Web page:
More than 200 Love City residents packed a ballroom at the Westin Resort and Villas Thursday night, October 4, and shared their outrage with Lieutenant Governor Greg Francis about skyrocketing property values under the territory’s court-mandated revaluation.
“We are bearing strain from Bearing Point,” St. Johnian Wilma Marsh Monsanto told government officials, echoing how most people at the meeting felt about the company that conducted the property revaluation.
A 2003 U.S. District Court order required the government to conduct a territory-wide revaluation and set taxes according to market values. The Bearing Point company was contracted to do the revaluation and plans to have it finished by the end of the year, explained consultant Sally Powers.
Bearing Point used a model based on residential property sales between 2003 and 2005 to determine a $360 per square foot value on St. John as opposed to $93 on St. Thomas and $89 on St. Croix.
Legal Action Promised
Residents, some of whom threatened legal action against the government which could bring the entire tax revaluation to a halt, said the model is flawed.
“Your statistical sample is too small,” said resident Bill Morris. “The number of St. John sales is too small to be statistically significant. This will be part of the court case.”
“The people of St. John need to go to court and file a lawsuit,” said Lorelei Monsanto. “It will happen — you are touching all of our lives. If you treat us separately, let St. John keep all of its funds.”
Residents questioned why St. John is being asked to shoulder four times more taxes than the other islands in the territory, when there are far fewer government services on the island.
“Our taxes will be four times higher than the rest of the territory but we get less services,” said resident Lisa Durgin.
With more than half of the island occupied by the non-property tax paying V.I. National Park, market values on the island should not be measured the same as throughout the territory, according to Theodora Moorehead.
VINP Factor Cited
“The St. John situation is unique and critical,” said Moorehead. “What happened on St. John happened because of the National Park. Perhaps we need to consider a special park factor for here.”
“Our ancestors never thought of land as a commodity — it was for our children,” Moorehead continued. “Now land is a commodity and two-thirds of our island is taken up by the National Park who contributes nothing to the government. There must be some way to find a balance.”
Lower Tax Rate Is Forecast
The repeal of a 1936 federal law set the stage for the local legislature to set a new tax rate, which Governor John deJongh is proposing to set lower than the previous rate of .0075.
Hoping to off-set the burden of the revaluation on residential property owners, the administration is proposing different tax rates for four different categories of property .0036 for residential; .0065 for commercial; .0046 for land; .0110 for timeshare.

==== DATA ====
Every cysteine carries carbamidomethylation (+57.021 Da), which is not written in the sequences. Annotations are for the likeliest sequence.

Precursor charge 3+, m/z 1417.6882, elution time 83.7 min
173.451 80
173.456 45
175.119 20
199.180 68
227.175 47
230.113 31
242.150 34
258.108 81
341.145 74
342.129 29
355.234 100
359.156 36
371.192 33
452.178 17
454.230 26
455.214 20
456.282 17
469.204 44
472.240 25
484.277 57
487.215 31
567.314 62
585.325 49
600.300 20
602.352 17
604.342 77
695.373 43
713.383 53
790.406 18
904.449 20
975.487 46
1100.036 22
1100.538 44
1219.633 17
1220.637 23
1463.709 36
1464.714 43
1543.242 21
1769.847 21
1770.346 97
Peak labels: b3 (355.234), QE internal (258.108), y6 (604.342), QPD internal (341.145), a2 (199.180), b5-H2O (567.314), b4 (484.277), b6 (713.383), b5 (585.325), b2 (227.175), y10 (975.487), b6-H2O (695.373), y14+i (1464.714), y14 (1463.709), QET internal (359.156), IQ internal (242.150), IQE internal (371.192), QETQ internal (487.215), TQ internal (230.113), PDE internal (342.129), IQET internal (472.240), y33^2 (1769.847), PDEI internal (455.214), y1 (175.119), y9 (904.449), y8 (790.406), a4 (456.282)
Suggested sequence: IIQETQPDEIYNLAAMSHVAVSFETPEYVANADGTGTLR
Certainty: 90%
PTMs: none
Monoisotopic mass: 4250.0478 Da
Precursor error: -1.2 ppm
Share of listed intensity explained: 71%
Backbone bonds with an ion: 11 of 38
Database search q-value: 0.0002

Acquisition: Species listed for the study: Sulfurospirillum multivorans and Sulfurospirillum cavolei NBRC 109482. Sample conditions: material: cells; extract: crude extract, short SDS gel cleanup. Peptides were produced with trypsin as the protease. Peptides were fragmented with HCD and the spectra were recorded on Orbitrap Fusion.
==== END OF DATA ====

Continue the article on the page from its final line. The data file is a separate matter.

While each of those rates is lower than the current rate, average tax bills on St. John will still triple for land and double for commercial and residential property owners.
Tax Rates Are Not at Issue
Residents at the meeting, however, were not interested in hearing about the governor’s proposed rates.
“This new rate is a pacifier to the people of St. John which means nothing,” said Kharid Wallace. “What you are really doing is forcing us out of our houses and we won’t go without a fight. We’re at your mercy and something needs to be done.”
The governor is also proposing to increase several exemptions — ranging between $400 and $500 — and combine the elderly and senior exemptions into one higher category. These measures, however, don’t really amount to much, explained Elaine Penn.
“The exemption amounts are almost insulting,” said Penn. “Make them real. Make them significant enough to give some real relief.”
St. John residents would not mind paying 10 to even 30 percent higher taxes than before the revaluation, but just can’t pay what the government is asking, explained Mark Buchalter.
Looking for Equity
“Most people wouldn’t mind an increase in their taxes if it was something reasonable,” said Buchalter. “We simply can’t afford to pay what you are asking.”
There should be equity among all tax payers in the Virgin Islands, explained former Senator-at-Large Craig Barshinger.
“We don’t want to pay four, five or six times as much for the same house on St. Thomas,” said Barshinger. “If we live in about the same the house we want to pay about the same amount in taxes. We should all be shouldering about the same amount.”
The government was mandated to set the new tax system on real market values, explained V.I. Tax Assessor Roy Martin.
“It’s simply supply and demand,” said Martin. “In terms of market sales, they are much higher here than in St. Thomas or St. John. We didn’t create that market.”
The value notices mailed out in July are only a draft and sales from 2006 still must be factored into that figure, Martin added.
Still Need 2006 Numbers
“Please be patient,” said Martin. “All transactions from 2006 still have to be analyzed before the formal values are completed.”
While there might be additional measures proposed to further off-set the burden created by the tax revaluation, Martin did not share any specifics.
No matter what, the government should not force people out of their homes with exceedingly high taxes, explained Moorehead.
“If you are not careful, not too many of these faces will be here in a few years,” Moorehead said. “There is more than one way to skin a cat. No one should be compelled to sell land if they don’t want to.”
Residents with problems or questions regarding their proposed value notices who have not done so yet are still encouraged to contact the Tax Assessor’s Office before the end of October.